Lawrence: I think it’s just the uncertainty of it. There’s a good combination of tasks. Technology is always changing and, if you want to learn, it’s endless. You’re never going to get to a point where you know everything you need to know. So, if you’re afraid of working a job that’s going to get stale, technology is the best place to be because there’s always something to pivot to. There’s always something new that comes out, or something old that gets decommissioned or is no longer supported, and is replaced by something else that you have to re-learn.

I like a balance between new things and old. At Elantis, I can sort of tailor what I want to do, because I feel like if you do new stuff for too long, you’re probably going to burn yourself out and if you do the same thing for too long, you’ll just get completely disengaged. I just like the variety.

Amy: Do you have any proud moments or accomplishments that you would like to highlight?

Lawrence: I did a project in either my third or fourth year at University of Waterloo—my degree was in Combinatorics and Optimization—and most of it was theoretical. You’re learning proofs, you’re learning theorems and applying it. For one assignment, an elementary school principal came into our class. The whole thing was about getting a set of criteria because every school year he had to manually create the class schedule to satisfy a whole bunch of different constraints for different teachers. He balanced everything manually every single year. It was the professor’s idea to bring him in and have us create a program. We would literally write software that would input these constraints and output the optimal schedule for his staff. I got so invested in the project and I just wanted it to work. I was thrilled by the potential of building something that could automate this onerous process for this one man. I put so much extra time into it, and I had to see if there was another way we could improve it, make it better, and help him out. Just the thought of building this thing to make his life easier was a great feeling.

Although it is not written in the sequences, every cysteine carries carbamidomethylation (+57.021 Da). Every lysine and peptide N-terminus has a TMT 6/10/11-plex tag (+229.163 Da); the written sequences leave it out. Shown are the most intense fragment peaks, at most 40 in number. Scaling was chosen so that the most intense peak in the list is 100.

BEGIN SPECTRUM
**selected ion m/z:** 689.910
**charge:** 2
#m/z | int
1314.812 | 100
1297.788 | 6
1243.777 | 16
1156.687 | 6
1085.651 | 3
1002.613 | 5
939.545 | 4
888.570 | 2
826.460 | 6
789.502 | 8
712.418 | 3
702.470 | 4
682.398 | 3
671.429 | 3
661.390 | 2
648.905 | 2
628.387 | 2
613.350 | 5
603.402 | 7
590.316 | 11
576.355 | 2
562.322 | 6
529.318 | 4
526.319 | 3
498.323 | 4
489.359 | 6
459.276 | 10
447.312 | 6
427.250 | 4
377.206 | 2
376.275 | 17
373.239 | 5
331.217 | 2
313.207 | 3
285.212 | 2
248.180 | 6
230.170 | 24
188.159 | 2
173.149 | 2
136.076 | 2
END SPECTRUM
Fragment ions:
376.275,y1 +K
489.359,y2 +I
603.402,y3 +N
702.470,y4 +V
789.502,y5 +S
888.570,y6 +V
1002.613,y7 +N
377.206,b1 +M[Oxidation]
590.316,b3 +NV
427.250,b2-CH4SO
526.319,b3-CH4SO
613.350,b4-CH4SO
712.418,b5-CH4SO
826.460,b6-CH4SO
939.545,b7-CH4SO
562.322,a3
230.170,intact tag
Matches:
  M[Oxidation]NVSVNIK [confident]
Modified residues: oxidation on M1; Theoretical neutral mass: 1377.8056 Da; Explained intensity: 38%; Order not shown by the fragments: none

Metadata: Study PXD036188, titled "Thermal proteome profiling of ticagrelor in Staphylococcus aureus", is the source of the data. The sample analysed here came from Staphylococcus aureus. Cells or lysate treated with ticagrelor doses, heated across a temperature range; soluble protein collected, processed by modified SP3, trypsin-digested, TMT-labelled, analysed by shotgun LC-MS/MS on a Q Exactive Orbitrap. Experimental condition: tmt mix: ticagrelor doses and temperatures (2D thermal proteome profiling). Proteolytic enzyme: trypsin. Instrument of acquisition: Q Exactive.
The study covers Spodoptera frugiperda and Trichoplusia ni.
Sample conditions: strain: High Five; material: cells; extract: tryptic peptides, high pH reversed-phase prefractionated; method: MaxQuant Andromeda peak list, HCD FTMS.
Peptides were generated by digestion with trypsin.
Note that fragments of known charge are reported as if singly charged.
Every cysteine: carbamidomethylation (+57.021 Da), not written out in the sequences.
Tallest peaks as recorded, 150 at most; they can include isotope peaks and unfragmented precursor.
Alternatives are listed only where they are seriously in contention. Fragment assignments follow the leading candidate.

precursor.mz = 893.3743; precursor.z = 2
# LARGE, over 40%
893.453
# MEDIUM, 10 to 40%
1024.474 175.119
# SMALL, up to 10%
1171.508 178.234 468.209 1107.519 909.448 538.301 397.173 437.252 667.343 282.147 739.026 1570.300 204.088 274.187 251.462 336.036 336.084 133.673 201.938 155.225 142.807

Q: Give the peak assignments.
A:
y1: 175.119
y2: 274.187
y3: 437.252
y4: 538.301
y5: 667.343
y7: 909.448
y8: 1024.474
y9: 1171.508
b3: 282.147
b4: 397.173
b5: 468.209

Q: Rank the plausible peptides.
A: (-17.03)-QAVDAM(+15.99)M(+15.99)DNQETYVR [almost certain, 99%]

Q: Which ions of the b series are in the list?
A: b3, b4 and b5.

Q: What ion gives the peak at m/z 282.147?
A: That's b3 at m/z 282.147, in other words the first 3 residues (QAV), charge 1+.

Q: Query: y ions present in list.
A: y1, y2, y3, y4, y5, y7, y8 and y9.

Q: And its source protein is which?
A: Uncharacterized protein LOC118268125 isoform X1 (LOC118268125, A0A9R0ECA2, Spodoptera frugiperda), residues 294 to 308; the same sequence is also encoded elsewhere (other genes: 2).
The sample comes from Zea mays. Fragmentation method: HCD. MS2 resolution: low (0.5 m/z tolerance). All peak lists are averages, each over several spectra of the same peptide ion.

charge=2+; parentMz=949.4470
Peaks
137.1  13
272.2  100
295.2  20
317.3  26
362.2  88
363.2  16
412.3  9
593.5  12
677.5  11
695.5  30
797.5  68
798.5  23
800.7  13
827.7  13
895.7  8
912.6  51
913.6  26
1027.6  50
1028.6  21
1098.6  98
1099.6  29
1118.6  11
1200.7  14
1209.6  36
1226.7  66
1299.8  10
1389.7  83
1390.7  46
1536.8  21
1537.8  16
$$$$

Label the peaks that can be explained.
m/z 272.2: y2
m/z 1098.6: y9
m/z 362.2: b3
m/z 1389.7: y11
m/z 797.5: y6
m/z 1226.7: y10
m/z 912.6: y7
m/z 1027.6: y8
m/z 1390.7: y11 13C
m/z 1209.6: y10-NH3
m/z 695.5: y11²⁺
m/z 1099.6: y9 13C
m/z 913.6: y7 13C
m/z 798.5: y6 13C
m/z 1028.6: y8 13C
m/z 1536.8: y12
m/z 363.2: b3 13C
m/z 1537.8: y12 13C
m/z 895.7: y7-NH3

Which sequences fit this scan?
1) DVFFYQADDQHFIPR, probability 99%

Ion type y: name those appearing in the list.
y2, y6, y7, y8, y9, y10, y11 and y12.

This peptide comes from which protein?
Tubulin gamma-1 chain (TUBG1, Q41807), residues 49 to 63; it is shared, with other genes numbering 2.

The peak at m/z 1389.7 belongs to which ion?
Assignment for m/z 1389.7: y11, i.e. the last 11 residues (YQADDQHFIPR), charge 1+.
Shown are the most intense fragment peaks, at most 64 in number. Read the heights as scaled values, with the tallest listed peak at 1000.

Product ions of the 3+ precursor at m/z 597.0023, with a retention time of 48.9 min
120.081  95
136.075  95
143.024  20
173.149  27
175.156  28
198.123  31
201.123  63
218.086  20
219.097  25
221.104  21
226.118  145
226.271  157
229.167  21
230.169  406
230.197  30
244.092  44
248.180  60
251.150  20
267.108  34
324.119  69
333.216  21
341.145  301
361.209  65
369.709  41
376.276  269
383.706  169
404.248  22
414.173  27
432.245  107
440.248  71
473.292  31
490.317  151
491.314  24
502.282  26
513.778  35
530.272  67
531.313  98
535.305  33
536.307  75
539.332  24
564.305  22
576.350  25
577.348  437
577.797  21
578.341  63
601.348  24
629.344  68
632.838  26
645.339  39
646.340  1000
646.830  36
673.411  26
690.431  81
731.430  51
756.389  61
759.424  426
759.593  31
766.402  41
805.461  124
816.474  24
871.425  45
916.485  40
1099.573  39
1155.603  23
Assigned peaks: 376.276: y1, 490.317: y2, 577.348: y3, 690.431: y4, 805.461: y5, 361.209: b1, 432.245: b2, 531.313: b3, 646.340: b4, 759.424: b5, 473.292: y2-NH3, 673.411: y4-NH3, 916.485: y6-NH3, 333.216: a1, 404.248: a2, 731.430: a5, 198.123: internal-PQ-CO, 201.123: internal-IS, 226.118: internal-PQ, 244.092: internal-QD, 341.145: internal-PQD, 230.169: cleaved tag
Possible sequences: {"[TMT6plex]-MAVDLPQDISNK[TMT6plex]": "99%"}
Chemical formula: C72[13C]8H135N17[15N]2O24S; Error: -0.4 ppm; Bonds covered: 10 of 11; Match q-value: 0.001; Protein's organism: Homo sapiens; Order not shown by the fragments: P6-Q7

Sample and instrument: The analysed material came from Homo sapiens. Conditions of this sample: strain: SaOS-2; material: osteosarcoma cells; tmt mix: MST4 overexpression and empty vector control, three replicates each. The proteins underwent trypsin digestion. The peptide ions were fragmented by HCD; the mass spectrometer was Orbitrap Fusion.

Amy: Do you take that sense of pride with you in the work you do with other clients?

Lawrence: I do! I really do. One example that comes to mind is the automation we built for Capstone Mining’s AFE process. It was a massive undertaking and the scope kept growing. I think it started off being one thing, and it ended up growing into much more. I mean, that thing was built on over 40 workflows and a Power App that we put together. I was trying to juggle how this workflow process would map itself out, because at the time Power Automate and Power Apps were really new. I’ve never worked that hard on so many workflows at the same time. The result ended up being something really cool.

Amy: What’s next for you in your career? Where do you want to go?

Lawrence: I don’t know. I mean, that’s a core aspect of my personality. I’ve never known. I just kind of think, “I don’t know, that’s up to fate.” But I’m happy here at Elantis.

The Author

Amy Grendus - Elantis Marketing and Business Development DirectorAmy Grendus, Director of Marketing and Business Development

Amy is a results-focused marketing professional with over eight years’ experience working closely with sales teams to provide effective solutions to customers.